Like millions of other children of the 1970’s, I loved the Brady Bunch. My brother and I had our biggest fights over the TV when Brady reruns were pitted against repeats of Star Trek. So my Mom made us trade afternoons. Therefore I am as well acquainted with tribbles as I am with Tiger. Captain Kirk may have commanded some of my attention but Greg Brady had my heart.
Girls my age wanted to be Marcia Brady. She had shiny straight hair, an adorable smile and even though she was as squeaky clean and a girl next door, she still mooned over college boys and worried about zits. She wasn’t so perfect that she had no worries, not the least of which were her competitive and envious younger sisters.
In her autobiography (not ghost written, I notice) Marcia’s alter ego, actress Maureen McCormick, tells of her troubled life and her struggles to live up to the image of Marcia Brady. McCormick came from a deeply troubled family. Her Mom was mentally ill and her Dad came home one day an evangelical, born-again Christian, which changed the family forever. She had one developmentally challenged younger brother, an older brother who felt ignored and ostracized and another who failed to find a focus beyond sponging off their parents and doing drugs. This middle kid eventually dissolved into paranoia and delusion, taking their father along with him. By the end of the book, Maureen is still trying to get access to her Dad after this brother siphoned off his money and convinced him she is evil and wants to do him harm. It’s rather sad.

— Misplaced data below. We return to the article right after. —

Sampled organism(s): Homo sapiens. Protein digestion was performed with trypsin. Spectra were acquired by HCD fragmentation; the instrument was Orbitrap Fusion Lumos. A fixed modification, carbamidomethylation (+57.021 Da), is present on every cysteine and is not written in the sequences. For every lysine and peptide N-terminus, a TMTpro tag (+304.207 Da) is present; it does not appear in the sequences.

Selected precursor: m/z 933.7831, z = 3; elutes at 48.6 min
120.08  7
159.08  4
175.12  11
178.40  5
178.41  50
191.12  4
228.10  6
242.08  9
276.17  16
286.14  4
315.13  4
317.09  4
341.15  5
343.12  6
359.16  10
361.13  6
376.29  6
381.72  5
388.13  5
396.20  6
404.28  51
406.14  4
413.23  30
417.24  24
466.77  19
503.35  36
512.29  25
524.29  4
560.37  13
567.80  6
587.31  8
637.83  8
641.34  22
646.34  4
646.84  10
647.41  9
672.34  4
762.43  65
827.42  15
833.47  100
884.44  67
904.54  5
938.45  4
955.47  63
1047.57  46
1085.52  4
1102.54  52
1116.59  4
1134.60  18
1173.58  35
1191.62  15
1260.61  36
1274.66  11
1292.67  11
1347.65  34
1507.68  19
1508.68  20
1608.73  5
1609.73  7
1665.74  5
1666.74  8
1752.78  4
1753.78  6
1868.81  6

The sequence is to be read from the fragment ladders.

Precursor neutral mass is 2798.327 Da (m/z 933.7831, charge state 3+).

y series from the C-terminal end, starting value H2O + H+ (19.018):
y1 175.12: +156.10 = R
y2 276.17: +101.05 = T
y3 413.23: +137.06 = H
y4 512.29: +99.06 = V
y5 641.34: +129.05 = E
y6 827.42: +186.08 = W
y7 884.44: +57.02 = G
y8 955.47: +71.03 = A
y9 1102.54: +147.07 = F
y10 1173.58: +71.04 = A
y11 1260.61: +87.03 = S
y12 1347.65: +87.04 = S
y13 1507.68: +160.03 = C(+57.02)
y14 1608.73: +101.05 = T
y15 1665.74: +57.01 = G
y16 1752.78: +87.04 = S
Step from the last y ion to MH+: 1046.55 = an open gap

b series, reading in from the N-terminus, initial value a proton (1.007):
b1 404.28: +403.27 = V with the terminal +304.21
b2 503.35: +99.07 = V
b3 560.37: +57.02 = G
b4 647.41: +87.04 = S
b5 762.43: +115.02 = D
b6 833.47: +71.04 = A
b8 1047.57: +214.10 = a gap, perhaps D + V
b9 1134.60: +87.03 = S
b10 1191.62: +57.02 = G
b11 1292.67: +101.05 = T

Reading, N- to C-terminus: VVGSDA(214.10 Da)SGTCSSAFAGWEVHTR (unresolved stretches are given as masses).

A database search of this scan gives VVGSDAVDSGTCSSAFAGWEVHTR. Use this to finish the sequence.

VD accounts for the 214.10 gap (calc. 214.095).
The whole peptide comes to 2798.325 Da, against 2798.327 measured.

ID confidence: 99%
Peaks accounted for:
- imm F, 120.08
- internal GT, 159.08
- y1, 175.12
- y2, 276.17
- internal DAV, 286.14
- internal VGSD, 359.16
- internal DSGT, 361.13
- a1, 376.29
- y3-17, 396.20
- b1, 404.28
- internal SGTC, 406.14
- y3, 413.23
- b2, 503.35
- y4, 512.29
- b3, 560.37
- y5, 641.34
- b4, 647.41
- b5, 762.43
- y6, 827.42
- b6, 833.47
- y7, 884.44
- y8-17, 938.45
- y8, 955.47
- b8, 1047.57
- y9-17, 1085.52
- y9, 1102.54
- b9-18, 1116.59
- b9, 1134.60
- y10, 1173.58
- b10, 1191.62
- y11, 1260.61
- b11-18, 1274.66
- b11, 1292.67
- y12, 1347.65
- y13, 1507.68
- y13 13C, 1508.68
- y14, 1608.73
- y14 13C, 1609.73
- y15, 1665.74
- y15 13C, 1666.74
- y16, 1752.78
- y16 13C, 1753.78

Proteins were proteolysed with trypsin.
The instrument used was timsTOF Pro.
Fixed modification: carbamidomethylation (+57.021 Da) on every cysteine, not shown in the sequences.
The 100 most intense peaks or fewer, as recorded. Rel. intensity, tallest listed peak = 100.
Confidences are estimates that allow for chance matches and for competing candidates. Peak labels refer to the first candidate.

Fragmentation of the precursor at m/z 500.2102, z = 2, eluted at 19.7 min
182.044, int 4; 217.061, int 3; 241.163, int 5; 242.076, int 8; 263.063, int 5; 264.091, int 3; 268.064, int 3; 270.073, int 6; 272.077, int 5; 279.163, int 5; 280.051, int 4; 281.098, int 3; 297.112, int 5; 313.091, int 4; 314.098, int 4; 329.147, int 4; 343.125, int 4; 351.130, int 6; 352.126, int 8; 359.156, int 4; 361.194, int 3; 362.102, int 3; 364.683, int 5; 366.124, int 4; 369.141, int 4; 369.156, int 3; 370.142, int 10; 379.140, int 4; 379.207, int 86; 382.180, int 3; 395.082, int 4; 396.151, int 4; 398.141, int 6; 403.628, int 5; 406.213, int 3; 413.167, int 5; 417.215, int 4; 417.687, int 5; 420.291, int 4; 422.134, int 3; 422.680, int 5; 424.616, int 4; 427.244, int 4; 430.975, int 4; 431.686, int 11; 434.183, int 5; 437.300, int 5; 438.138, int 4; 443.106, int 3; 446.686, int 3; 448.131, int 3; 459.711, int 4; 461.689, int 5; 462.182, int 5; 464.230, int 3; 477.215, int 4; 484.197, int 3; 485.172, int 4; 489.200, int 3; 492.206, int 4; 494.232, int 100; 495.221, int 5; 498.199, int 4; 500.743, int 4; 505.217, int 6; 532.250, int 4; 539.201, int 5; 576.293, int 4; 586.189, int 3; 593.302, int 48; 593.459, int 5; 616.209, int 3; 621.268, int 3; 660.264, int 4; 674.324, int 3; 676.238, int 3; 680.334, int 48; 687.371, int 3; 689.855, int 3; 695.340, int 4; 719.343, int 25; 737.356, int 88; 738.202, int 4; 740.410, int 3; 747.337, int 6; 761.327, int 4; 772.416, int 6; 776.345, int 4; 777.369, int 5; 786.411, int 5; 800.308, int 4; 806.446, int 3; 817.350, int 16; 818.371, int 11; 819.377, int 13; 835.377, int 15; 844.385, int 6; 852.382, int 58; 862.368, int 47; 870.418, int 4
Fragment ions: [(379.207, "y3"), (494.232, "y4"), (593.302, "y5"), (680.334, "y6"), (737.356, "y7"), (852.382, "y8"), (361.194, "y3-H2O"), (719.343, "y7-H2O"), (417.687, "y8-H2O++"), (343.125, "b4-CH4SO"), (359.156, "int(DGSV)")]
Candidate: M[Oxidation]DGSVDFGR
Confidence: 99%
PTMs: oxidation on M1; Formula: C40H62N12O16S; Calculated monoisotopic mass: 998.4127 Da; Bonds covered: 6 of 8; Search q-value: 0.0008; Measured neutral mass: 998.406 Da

Despite appearning in loads of TV movies and getting bit parts in several hit series McCormick never got on track after the Bradys went off the air. In her frustration, she turned to drugs and partying and blew off what opportunities she had. Steven Spielberg asked for a meeting while he was casting Raiders of the Lost Ark and McCormick showed up blitzed and nearly incoherent. She refused to attend mandatory post-production sessions for a Brady movie and essentially lost interest in anything but cocaine.
And then she found God.
If born-again Christianity put her back on track and saved her life, well, that’s terrific. She’s lucky. But it’s boring. Still, the book moves along at a quick enough clip to keep enough interest alive to get to the end of it.
McCormick’s family secrets are unusual and surprising. Her lust for her on-screen brother, Barry Williams, went on longer and was more intense than we may need to even know. But it’s really just another tale of a Hollywood star who can’t repeat their early success, turning to a form of self-medication before finding their saviour. We’ve read it all before.